early years in a Japanese-American internment camp, said that he first
heard of the comfort women in the nineties, after an aide returned from
an exhibition visibly upset. Honda became determined to learn more. “We
know a lot about what happened in the war in Europe, but not a lot about
what happened in Asia,” he said.

After he researched the comfort women, he decided to act. “For me, as a
Japanese-American, there was a parallel,” he said. “We fought to have the U.S.
government apologize to us. Now we have to get the Japanese government
to recognize the historical facts.” In 2007, Honda brought
survivors—including Ruff-O’Herne—to testify before Congress, and
successfully pushed through legislation demanding that the Japanese
government apologize. “Telling the story of the comfort women to the
public is powerful,” Honda said. “The statue is a physical
representation of something that happened in the past that needs to be
learned about, in order to prevent violence against women and end human
trafficking—which is a one-hundred-and-fifty-billion-dollar industry.”

Steven Whyte, the Carmel-based artist who created San Francisco’s
memorial, had a similar learning curve. “I was familiar with the term
‘comfort women,’ but I didn’t realize the extent of the torture,” he
said. Once he saw the call for applications, he researched the topic,
and wanted the job so much that he reduced his regular prices. “You
think of every girl you’ve ever known—your nieces, your daughters, your
girlfriends, everything. It’s desperately upsetting.”

While most of the comfort-women statues around the world have been put
up by South Koreans or members of the Korean diaspora, the push for this
statue was led by San Francisco’s Chinese-American community, with
support from several other groups, including members of the Japanese-,
Filipino-, Korean-, and Jewish-American communities, Eric Mar, who
served as the city supervisor during the planning-and-design process and
championed the project, said. “I thought, to be successful, we had to build a
pan-Asian coalition,” he explained. Mentioning his own teen-age
daughter, Mar began to weep. “It’s very emotional, for a lot of people.”

At the cavernous Cathay House restaurant, just up the street from St.
Mary’s Square, Sing and Tang were joined by Judith Mirkinson, the president
of the board of the Comfort Women Justice Coalition. Over hot toddies
and Chinese chicken salad, the women talked about the challenges they
faced in bringing the statue into being—including local
Japanese-Americans who say they worry that the statue could give rise to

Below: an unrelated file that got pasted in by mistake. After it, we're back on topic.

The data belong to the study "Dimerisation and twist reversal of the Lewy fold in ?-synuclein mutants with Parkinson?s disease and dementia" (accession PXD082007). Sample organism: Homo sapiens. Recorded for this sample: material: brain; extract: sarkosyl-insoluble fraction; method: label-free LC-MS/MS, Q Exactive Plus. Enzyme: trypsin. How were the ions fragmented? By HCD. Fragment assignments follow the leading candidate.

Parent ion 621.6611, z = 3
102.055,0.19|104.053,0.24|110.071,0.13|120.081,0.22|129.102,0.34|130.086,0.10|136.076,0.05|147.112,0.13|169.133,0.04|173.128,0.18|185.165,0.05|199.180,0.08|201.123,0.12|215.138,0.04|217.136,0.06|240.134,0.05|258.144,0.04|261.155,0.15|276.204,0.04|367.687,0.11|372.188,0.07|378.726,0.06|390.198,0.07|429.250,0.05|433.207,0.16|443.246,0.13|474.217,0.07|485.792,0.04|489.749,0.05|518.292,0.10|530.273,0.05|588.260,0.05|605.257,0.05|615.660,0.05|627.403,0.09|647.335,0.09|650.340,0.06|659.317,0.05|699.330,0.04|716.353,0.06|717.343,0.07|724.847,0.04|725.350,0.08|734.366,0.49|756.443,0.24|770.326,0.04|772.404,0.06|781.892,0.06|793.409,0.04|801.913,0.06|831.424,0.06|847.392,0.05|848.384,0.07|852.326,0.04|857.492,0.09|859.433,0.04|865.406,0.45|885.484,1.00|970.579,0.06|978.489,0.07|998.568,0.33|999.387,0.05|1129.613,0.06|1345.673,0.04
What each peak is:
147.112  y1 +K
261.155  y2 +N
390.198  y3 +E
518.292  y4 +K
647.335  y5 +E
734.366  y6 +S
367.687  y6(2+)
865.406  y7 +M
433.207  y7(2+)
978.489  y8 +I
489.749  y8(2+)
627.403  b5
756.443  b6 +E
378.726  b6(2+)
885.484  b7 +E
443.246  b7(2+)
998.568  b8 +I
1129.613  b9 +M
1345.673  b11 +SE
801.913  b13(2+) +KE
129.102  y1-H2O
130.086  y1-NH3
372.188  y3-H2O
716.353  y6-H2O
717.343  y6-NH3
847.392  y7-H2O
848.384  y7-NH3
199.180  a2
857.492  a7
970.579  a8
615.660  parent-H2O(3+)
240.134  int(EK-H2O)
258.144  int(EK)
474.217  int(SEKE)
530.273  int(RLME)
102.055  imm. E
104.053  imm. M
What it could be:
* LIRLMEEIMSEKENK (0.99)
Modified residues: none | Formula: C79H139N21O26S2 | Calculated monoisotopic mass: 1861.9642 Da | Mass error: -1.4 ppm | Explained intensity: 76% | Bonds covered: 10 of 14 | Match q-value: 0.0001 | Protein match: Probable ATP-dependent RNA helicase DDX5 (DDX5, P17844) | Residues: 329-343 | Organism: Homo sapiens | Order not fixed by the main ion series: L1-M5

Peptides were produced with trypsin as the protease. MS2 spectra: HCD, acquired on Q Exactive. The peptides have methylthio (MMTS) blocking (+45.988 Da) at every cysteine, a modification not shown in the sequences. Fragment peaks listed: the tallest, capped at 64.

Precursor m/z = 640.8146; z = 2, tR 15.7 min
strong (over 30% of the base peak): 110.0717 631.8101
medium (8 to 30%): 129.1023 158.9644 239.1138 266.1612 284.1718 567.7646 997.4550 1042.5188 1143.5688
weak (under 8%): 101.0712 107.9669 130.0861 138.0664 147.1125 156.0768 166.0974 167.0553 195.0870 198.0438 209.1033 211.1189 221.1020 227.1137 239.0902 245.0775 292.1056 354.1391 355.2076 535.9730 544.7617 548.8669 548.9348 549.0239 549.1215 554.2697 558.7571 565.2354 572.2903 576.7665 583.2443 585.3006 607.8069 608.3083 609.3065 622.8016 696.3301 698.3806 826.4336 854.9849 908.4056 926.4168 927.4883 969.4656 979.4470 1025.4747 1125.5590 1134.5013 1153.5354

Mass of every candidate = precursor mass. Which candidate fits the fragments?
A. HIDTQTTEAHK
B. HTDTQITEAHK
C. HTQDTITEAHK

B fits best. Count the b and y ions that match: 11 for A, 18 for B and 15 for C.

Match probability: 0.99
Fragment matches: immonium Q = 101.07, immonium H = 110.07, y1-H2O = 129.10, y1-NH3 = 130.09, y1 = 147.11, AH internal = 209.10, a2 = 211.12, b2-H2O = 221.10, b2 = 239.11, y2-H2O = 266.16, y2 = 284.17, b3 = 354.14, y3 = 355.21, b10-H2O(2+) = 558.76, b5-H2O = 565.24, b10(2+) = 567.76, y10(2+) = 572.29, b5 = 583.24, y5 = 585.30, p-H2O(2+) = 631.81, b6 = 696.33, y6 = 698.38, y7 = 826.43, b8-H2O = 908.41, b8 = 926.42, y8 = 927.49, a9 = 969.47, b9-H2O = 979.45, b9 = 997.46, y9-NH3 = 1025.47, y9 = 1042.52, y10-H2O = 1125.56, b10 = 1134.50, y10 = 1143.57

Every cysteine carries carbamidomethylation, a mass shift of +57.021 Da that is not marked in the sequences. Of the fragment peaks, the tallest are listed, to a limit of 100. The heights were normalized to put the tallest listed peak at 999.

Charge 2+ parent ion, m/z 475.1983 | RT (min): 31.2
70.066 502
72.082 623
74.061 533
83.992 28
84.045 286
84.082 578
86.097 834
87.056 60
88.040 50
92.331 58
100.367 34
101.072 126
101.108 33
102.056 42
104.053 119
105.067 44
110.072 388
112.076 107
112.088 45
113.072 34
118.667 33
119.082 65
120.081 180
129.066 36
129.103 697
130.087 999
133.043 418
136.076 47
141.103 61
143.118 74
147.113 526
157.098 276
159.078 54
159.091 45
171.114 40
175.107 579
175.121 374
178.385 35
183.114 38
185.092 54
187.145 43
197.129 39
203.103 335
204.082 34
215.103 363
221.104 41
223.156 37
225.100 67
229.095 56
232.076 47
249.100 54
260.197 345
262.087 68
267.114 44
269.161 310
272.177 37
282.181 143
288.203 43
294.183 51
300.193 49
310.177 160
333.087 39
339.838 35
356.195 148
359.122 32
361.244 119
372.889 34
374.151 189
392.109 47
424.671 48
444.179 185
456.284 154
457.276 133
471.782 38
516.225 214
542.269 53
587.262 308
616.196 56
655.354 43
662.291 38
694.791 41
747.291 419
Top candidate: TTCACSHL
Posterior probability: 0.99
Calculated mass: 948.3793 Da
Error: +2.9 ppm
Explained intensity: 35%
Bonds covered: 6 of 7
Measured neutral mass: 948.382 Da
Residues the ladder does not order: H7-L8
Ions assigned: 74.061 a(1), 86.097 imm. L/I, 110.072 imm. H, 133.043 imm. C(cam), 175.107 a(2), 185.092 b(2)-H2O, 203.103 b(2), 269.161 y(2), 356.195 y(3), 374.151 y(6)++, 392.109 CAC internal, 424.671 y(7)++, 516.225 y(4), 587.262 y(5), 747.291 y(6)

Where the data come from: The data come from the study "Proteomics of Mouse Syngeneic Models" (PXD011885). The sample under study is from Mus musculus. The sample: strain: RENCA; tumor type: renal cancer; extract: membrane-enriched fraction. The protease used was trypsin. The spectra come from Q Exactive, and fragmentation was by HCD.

a new wave of discrimination, and a vigorous campaign of condemnation
from the Japanese government. Whyte received some twelve hundred
negative social-media messages and e-mails, including form letters
copied and pasted from a Japanese Web site threatening economic boycotts
of his work. Activists attended hearings about the statue and called an
elderly survivor a prostitute when she testified before the San
Francisco Board of Supervisors. More recently, the mayor of Osaka
threatened to end his city’s long-standing sister-city relationship with
San Francisco if the statue is not removed—and the Japanese
consul-general in San Francisco, Jun Yamada, wrote a letter to the
editor of the San Francisco Chronicle calling the statue a “half-told”
story, and warning that if the city wants to “give equal treatment to
all cases, there will be no free space left anywhere.”

Those spearheading the memorial fear that pressures like these may delay
the bureaucratic procedures that still need to take place before the
plywood gate comes down and the statue is visible to the public. At
lunch, Sing said that she felt that racism in the United States had played a
silencing role when it comes to recognizing what happened to the comfort
women. “Why did this take so long?” she said. Kim Hak-sun “spoke out in
1991. There is the race issue: Asian women’s lives didn’t matter, like
black men’s lives don’t matter.” Still, the three women agreed that it
is no accident that this statue is here. “Even if San Francisco is
changing, progressivism is still woven into the fabric of this city,”
Mirkinson said. “And we are on the Pacific Rim,” Tang said. “We are
closer to Asia, and thirty-three per cent of the city is Asian. People
bring with them family memory that goes back to World War Two.”

For Lee Yong-soo, an eighty-nine-year-old survivor who flew from Korea
for the unveiling, San Francisco seemed dauntingly far away. But when
she arrived she was glad she had made the journey. “When I saw the girls
holding hands, it brought tears in my eyes because she looked just like
the girl I once was,” Lee wrote in an e-mail. “We need more memorials to
remember the truth. I am the living proof of the history. But when I’m
gone, who will tell the story to the next generation?”